Thursday, February 21, 2013

The Philly Accent

 The only Oscar-nominated movie Matt Domino saw was Silver Linings Playbook, and he had one big issue with it.

Did you know that the Oscars are this Sunday Night? Oh, you read the Internet and watch TV. Right, I should have remembered.

Well, in that case, you probably know that Silver Linings Playbook  is nominated for awards in all of the major categories: Best Picture (25/1 odds), Best Director (David O. Russell at 14/1). Best Actor (Bradley Cooper at 40/1), Best Actress (Jennifer Lawrence at 4/7), Best Supporting Actor (Robert DeNiro at 13/2) and Best Supporting Actress (Jacki Weaver at 50/1 odds).

It’s always difficult to tell which direction the Academy will vote (or how they will be bribed or swayed by the threat of violence) in a given year. Despite the fact that Jennifer Lawrence is an overwhelming favorite to win Best Actress, she may be undermined by even youngster Quvenzhane Wallis at the last minute. However, regardless of how the Academy votes, I know one award that Silver Linings Playbook will win—and that is my Academy Award for Lack of Philly Accents in a Motion Picture.

I grew up outside of Philadelphia and even though my mother and father moved our family back to Long Island when I was ten years old, my soul and my sporting allegiances have always been strongly tied to the City of Brotherly Love. Like Pat Solitano Jr. and his father Patrick Solitano, most of the heartbreak and joy in my life have been inextricably bound to the fates of the Philadelphia Eagles, Phillies, Flyers and Sixers. One of my first true memories of deep sadness was watching the Eagles lose to the Cowboys in the 1993 Divisional Playoffs.

Each year, my father and I try to take a break from our busy lives and attend some Philadelphia sporting event. I still love every Philly franchise, but my father doesn’t care about sports; he just wants to bring me a modicum of happiness. However, what we both revel in no matter our level of interest in the outcome of a given game, is the Philadelphia accent.

In recent years, with the evergreen popularity of the Wire, the Philly accent has taken a backseat to the much more glorified and “street poetic” Baltimore accent. Whereas the Bawl-mur accent is filled with a kind of Southern twang and down-home warmth, the Philly accent perfectly encapsulates that city and region’s endearing (some would say “abrasive”) passion and fire. Any word with a long “o” (coke, smoke, hoagie, doing, etc.) can become the stuff of insult or jeer—or war cry.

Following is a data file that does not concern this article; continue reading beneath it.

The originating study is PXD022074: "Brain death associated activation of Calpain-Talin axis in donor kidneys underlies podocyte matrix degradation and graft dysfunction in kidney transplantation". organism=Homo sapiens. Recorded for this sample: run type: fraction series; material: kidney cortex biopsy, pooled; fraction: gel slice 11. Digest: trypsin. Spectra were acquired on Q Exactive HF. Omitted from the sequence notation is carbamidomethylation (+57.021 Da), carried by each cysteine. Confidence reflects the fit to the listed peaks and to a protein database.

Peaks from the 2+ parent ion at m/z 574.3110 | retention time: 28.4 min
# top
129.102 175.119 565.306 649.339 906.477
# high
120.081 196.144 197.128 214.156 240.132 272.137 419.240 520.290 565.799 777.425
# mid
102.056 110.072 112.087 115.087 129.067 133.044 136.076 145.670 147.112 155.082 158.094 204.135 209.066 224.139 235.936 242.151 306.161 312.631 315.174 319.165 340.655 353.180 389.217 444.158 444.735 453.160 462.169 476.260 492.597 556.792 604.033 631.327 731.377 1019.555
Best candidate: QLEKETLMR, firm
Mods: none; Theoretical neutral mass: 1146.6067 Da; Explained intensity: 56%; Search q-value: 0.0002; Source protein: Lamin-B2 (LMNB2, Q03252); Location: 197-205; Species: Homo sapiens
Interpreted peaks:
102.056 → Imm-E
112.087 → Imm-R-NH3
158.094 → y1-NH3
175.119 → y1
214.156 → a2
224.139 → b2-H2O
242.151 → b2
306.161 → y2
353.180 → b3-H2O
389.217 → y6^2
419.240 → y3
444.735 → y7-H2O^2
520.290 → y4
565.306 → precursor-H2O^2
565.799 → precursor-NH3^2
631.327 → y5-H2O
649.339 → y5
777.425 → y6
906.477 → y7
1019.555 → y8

Now, Silver Linings Playbook is full of powerful and realistic performances. And that film does justice to the high level of fanaticism surrounding the Philadelphia sports franchises (as well as real sports fans in general). As Grantland’s Zach Baron put it, Silver Linings Playbook is the best sports movie in years because its about “how we live with sports in the context of our daily lives, how they organize all kinds of other life experiences that have nothing to do with sports, how the teams we like make us who we are in small but specific ways.” Pat Solitano’s rage, his father’s superstitious and quietly violent demeanor, and Tiffany Maxwell’s bruised soul are all infiltrated and haunted by the ghosts of decades of the struggling sports psyche of Philadelphia. All of that, in my opinion, is there in the film.

What isn’t there in the film? The accent! Even when Pat Solitano tailgates with his brother, his best friend and his therapist outside of Lincoln Financial Field there is not a single example of the Philadelphia accent! When said tailgating experience turns into an all-out brawl, none of the participants even utters one curse word with the spitfire that only the Philly faithful can truly conjure up. Sure,  New York has an iconic hostile accent, but no one truly delivers the phrase “Fuckin’ asshole” like an angry Eagles fan. In a movie that has performances that are terrific in many other levels, this lack of attention to realism is noticeable.

This all may seem like the picking of nits by one guy who’s weak heart seems to hold a strong nostalgia for the city of Philadelphia, warts and all. And that assessment wouldn’t be too far off. However, all I know is that a few years ago, my father and I went to the then Wachovia Center to watch the first rounds of the NCAA Tournament. We sat in the stands and watched high seeds beat up on lower seeds. There were no upsets. In front of us, though, we listened as two men watching the games—two real Philadelphians—pointed up at the rafters and said, with the thickest of Philly accents, “All the banners are gone, the Flyers banners, the Sixers banners, hell, even the Billy Joel concert banners are gone.”

Amid all of those long “o’s” and drawn out, yet hard syllables, my father and I smiled. The smile was an acknowledgment that we’d always love Philadelphia, whether or not the teams were doing well because there was something so much more to it; something lying deep in that accent. And all I’m saying is that Silver Linings Playbook—a film that captures, through its performances and its atmosphere, what its like to struggle in and around Philadelphia—should sound the part as well.

But, again, perhaps that’s just picking nits. It was a good movie and Argo is probably going to win Best Picture anyway.

1 comment:

  1. Good Domino,

    Wait, are you telling me that real Autistic and Bipolar people struggling in Philly are not incredibly good looking, really well manicured, have no Philly accent whatsoever, and don't spend their time dancing with amazingly beautiful people and talking to their super-supportive parents?

    This piece rocked. Thanks for Posting.